• Something inconceivably huge and six-legged walks across the highway in Stephen King's "The Mist", nearly stomping the protagonists' SUV. Its full size is not specified, as its body is so high that it's obscured by the fog.
  • Gojiro by Mark Jacobson is a deconstruction of Kaiju monsters told from the point of view of the monster Gojiro and his human partner Komodo as they attempt to bring about world peace and prevent the testing of a next-generation nuclear weapon.
  • In The Iron Man, the children's novel by Ted Hughes that was the basis for The Iron Giant, the Iron Man confronts an alien dragon creature somewhat smaller than Australia. While this plot point wasn't featured in the movie, it was featured in "The Iron Man; The Musical", a concept album by Pete Townshend of The Who inspired by the novel.
  • The stavanzer, or thunder-eater, from Icerigger is a slug-like herbivore over a hundred meters long, and it's mentioned that such creatures have been known to destroy tran settlements.
  • Monster Blood's title substance typically makes things grow to giant size, but the second book took it a step further when the climax involved the protagonist eating monster blood to fight a giant hamster eating his school. True to kaiju form, this involves a giant wrestling match.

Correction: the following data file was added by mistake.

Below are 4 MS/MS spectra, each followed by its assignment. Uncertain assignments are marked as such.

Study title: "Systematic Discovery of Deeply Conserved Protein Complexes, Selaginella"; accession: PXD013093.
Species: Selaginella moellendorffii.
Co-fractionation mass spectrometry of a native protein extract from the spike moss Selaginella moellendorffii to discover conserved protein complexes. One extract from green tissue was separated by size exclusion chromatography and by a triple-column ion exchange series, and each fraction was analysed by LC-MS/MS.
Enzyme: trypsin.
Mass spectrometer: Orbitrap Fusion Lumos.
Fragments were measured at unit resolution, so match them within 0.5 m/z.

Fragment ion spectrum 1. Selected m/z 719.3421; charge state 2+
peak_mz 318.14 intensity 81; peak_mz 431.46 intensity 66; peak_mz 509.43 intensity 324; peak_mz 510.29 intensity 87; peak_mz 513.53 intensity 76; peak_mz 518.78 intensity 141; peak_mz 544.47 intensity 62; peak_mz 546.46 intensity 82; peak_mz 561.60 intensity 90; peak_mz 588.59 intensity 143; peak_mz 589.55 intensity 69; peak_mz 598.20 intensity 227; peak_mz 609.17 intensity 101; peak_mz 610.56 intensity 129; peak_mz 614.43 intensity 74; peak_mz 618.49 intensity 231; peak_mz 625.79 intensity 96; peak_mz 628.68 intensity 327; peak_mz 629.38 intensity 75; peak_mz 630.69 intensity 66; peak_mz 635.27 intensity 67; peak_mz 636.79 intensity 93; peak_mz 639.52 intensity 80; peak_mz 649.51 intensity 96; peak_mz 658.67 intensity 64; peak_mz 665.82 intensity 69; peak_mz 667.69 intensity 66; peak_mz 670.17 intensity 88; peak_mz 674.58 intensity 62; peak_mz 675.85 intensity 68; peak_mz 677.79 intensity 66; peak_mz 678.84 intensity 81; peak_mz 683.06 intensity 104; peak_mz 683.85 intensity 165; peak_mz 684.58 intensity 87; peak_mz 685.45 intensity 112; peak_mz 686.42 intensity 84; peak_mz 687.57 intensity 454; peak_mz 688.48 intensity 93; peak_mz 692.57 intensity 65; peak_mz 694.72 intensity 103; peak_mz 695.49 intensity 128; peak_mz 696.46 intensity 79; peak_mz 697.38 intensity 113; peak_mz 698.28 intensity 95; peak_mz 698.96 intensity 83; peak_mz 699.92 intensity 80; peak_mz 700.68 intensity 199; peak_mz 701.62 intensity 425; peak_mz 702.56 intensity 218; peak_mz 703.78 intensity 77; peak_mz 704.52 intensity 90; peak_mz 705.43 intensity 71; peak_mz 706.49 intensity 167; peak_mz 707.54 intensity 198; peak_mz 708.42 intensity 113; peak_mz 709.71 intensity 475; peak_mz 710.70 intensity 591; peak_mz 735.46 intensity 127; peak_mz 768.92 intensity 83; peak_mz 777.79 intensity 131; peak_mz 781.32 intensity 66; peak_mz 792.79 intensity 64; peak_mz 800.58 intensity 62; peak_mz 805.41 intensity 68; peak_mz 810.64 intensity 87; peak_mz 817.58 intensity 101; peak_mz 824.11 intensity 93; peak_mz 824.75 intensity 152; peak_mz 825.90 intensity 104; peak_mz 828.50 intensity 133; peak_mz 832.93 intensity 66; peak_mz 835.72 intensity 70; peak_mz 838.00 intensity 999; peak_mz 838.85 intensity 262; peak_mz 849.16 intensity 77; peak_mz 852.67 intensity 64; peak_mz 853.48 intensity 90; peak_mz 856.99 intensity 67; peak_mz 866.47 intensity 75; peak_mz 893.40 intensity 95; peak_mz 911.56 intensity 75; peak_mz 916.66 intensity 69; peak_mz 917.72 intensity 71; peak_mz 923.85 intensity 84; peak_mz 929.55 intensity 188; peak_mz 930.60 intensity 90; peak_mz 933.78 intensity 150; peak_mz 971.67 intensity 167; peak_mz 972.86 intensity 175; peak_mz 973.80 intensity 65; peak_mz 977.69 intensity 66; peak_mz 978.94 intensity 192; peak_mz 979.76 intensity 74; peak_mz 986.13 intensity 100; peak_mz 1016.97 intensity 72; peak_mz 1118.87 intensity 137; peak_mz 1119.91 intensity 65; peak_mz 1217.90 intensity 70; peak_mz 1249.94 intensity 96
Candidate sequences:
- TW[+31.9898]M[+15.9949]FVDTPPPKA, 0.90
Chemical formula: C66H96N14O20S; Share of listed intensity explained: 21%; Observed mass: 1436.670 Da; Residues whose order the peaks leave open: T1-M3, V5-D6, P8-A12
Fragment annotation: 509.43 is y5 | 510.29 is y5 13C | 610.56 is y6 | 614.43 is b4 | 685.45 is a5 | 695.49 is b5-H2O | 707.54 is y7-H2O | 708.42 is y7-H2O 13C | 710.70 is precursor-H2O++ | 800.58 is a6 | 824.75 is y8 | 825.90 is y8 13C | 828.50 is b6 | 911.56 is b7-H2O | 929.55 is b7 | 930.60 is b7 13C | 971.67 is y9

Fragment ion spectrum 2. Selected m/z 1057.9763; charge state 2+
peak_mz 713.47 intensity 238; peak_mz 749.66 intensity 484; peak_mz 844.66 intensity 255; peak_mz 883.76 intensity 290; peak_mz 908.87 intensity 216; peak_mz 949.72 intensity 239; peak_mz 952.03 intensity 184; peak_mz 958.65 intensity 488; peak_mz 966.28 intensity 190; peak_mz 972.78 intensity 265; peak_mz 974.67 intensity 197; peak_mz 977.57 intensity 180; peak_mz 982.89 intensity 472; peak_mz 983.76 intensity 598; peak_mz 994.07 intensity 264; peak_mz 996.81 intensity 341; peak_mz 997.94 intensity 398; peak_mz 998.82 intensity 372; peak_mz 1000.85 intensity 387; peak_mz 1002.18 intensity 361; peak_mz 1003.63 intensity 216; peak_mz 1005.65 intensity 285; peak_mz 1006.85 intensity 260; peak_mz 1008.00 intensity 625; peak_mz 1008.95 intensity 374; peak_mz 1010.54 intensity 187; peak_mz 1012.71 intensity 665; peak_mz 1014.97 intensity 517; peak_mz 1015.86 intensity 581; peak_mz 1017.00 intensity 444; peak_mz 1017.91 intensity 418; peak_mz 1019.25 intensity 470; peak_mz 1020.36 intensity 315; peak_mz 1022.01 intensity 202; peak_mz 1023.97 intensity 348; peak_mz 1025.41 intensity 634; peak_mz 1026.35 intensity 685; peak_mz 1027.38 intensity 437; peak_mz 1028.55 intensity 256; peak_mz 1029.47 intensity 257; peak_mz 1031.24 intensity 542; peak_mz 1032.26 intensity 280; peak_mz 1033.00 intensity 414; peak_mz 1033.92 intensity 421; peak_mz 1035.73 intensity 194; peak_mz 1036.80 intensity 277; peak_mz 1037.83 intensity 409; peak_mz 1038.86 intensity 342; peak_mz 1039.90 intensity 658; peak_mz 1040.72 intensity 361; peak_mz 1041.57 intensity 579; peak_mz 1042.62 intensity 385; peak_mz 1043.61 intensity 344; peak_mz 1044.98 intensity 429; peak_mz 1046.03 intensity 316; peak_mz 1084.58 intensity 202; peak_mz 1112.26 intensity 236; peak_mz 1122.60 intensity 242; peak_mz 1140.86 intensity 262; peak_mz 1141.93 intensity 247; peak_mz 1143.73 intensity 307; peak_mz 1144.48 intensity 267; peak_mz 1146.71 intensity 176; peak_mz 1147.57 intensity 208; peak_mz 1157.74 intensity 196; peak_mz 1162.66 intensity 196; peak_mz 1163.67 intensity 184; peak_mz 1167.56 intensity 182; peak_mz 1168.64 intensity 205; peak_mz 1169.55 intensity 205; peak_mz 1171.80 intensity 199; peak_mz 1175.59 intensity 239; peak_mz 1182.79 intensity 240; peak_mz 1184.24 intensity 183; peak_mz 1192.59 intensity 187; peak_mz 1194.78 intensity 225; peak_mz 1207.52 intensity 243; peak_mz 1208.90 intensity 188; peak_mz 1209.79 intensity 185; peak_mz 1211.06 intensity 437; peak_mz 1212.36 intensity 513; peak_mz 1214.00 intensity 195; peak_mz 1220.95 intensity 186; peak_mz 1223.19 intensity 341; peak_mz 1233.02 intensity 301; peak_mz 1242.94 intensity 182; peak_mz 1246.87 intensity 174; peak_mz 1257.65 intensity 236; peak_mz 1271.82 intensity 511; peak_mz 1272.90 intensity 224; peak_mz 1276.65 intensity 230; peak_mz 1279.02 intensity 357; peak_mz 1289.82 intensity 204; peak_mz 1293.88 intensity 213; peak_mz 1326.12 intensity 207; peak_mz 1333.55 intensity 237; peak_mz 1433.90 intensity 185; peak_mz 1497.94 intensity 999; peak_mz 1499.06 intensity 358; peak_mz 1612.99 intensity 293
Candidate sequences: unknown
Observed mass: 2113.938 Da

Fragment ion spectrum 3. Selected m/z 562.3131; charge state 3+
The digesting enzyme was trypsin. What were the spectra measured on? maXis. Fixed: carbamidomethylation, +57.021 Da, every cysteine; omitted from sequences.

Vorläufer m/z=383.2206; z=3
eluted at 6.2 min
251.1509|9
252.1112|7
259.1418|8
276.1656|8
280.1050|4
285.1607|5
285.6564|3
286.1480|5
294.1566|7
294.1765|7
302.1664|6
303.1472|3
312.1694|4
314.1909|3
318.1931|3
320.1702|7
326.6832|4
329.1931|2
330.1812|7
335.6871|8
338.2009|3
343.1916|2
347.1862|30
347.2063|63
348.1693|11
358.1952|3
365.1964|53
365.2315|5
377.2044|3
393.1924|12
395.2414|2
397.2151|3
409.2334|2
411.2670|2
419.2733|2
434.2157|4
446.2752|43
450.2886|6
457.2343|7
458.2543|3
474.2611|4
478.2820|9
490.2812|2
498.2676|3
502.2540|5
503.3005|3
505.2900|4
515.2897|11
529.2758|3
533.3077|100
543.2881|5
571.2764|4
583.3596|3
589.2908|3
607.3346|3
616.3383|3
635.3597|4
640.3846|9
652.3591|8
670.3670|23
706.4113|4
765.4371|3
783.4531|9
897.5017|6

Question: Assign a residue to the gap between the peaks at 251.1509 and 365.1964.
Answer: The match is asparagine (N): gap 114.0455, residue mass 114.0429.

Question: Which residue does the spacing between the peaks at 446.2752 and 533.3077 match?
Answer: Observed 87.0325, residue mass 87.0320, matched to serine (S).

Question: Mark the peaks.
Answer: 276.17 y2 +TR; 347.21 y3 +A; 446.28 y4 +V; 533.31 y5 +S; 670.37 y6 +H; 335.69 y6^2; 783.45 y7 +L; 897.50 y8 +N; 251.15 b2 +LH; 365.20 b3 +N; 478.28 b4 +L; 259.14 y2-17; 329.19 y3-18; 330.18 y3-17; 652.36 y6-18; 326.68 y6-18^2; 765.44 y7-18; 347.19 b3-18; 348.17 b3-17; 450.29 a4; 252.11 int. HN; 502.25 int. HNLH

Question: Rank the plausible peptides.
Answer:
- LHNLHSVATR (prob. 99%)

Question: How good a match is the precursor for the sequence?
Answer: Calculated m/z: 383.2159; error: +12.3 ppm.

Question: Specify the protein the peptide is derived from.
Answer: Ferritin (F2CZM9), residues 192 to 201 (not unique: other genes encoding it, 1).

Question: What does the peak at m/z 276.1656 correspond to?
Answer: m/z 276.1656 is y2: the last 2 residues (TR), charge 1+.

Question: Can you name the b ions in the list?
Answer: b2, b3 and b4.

Live Action TV[edit | hide]


Music[edit | hide]

  • Doctor Steel's song "Atomic Superstar", featuring the original Kaiju, Godzilla.
  • Blue Oyster Cult's "Godzilla", predictably enough.
  • Played for laughs in the Arrogant Worms' "Tokyo Love Song".
  • From Mike Nesmith's "Elephant Parts" (1981): Her Name Was Rodan, and she lived in the ocean off Japan.
  • Surf rock revival band "Daikaiju" takes cues from many old Kaiju and sci-fi films. Song names include: The Trouble With Those Mothra Girls, Son of Daikaiju, Farewell to Monster Island, etc. The music itself is pretty damn good